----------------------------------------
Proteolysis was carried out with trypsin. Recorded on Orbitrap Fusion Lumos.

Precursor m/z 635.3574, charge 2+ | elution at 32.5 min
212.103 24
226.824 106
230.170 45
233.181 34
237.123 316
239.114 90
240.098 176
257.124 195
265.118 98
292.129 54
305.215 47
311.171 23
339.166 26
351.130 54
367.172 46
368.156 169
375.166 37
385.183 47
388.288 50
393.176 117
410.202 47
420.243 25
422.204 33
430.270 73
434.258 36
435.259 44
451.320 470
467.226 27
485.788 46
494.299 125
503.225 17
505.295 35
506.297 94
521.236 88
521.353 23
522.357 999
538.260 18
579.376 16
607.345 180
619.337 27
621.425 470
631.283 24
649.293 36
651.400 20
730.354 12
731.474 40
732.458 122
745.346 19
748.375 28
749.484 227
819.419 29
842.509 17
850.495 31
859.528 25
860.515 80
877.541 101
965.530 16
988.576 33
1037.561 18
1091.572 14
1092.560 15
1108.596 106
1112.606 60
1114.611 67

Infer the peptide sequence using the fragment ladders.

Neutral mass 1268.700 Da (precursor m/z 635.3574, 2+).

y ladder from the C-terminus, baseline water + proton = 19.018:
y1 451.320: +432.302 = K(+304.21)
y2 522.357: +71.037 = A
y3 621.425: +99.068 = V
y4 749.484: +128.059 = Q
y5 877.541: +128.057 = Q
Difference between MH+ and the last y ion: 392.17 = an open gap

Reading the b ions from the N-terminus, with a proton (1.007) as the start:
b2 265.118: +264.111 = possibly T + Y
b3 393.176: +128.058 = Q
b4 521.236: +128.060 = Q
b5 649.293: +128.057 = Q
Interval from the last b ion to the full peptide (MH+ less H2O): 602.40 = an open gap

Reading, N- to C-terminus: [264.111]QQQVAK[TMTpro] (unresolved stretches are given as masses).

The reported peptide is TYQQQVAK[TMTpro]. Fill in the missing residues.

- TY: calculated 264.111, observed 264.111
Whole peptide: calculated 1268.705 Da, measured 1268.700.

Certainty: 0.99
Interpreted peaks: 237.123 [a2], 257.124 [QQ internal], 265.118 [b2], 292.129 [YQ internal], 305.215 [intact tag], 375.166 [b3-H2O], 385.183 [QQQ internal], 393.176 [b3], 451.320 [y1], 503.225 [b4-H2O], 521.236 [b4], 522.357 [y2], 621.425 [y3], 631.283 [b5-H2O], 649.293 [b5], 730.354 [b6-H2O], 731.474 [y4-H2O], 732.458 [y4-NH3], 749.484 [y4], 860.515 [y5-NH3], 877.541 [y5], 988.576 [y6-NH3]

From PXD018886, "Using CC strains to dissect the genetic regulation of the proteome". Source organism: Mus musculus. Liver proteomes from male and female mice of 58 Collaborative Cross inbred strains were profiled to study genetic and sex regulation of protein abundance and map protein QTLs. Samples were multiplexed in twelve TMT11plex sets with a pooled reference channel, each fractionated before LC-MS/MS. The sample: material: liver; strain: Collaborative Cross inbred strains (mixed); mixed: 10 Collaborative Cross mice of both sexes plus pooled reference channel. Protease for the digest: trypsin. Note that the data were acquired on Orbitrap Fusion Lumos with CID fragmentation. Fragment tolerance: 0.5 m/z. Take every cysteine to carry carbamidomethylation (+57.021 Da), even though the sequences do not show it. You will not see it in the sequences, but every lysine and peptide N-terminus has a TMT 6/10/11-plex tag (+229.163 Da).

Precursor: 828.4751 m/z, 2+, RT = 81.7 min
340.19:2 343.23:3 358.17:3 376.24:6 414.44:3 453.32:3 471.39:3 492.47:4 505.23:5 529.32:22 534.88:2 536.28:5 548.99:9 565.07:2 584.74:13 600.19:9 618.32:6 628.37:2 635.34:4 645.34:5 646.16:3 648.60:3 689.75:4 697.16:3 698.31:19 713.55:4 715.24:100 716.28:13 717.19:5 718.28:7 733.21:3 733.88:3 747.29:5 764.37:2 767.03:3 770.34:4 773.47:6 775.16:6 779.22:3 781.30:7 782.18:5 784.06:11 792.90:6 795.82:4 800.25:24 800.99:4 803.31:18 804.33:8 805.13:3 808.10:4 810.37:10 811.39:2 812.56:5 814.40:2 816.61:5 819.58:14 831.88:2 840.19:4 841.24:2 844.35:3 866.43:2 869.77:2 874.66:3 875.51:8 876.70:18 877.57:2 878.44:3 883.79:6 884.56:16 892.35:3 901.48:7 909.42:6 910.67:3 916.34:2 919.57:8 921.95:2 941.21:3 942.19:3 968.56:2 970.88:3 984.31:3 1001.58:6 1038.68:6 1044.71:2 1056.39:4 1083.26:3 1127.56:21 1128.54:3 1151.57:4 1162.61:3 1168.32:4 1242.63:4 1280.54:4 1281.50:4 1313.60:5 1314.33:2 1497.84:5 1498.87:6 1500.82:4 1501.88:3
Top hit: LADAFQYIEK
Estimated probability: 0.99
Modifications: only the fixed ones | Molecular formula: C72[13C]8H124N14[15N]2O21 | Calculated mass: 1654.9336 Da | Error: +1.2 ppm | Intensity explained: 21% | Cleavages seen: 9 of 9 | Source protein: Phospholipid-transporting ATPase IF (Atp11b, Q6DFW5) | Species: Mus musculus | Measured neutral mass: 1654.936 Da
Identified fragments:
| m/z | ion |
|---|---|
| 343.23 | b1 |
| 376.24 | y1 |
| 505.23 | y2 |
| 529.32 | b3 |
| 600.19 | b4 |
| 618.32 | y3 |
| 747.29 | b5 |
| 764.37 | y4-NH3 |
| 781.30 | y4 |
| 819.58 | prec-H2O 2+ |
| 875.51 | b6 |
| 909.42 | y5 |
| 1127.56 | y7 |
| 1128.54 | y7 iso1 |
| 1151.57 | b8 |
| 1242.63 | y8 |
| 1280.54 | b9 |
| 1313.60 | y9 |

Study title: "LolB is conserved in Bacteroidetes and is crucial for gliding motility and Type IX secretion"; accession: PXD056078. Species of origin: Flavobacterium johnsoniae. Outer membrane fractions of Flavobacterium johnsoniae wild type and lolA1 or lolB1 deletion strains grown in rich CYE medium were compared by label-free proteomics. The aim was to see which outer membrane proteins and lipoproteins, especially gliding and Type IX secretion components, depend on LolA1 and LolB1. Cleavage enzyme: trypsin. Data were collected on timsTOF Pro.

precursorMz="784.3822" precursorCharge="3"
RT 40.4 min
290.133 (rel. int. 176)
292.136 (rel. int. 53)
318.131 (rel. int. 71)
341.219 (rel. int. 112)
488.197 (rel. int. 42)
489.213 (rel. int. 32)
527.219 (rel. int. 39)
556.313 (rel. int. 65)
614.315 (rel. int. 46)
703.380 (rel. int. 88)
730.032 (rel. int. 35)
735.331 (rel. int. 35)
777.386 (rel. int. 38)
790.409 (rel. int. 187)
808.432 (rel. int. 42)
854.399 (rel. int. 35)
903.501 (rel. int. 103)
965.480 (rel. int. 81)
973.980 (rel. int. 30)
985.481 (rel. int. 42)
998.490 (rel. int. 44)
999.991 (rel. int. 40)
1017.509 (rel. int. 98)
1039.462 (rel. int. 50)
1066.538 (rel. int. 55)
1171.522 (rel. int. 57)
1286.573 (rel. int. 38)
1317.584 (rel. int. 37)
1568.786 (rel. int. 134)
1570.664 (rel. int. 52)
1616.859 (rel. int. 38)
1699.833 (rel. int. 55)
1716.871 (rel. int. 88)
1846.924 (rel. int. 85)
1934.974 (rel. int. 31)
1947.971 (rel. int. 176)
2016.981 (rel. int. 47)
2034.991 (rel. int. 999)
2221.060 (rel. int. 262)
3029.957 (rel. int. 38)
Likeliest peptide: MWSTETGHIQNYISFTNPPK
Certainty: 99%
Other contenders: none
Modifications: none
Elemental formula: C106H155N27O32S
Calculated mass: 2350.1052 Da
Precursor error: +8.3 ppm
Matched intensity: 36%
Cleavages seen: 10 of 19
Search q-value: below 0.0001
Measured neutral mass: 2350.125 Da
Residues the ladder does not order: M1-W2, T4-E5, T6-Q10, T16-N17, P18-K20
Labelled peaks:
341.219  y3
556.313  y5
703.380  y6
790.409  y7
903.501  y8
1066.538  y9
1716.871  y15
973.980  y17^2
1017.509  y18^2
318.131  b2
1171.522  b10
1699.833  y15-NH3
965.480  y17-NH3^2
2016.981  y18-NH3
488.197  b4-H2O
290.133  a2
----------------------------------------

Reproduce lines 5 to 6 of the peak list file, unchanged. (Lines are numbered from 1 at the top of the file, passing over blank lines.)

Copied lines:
230.170 45
233.181 34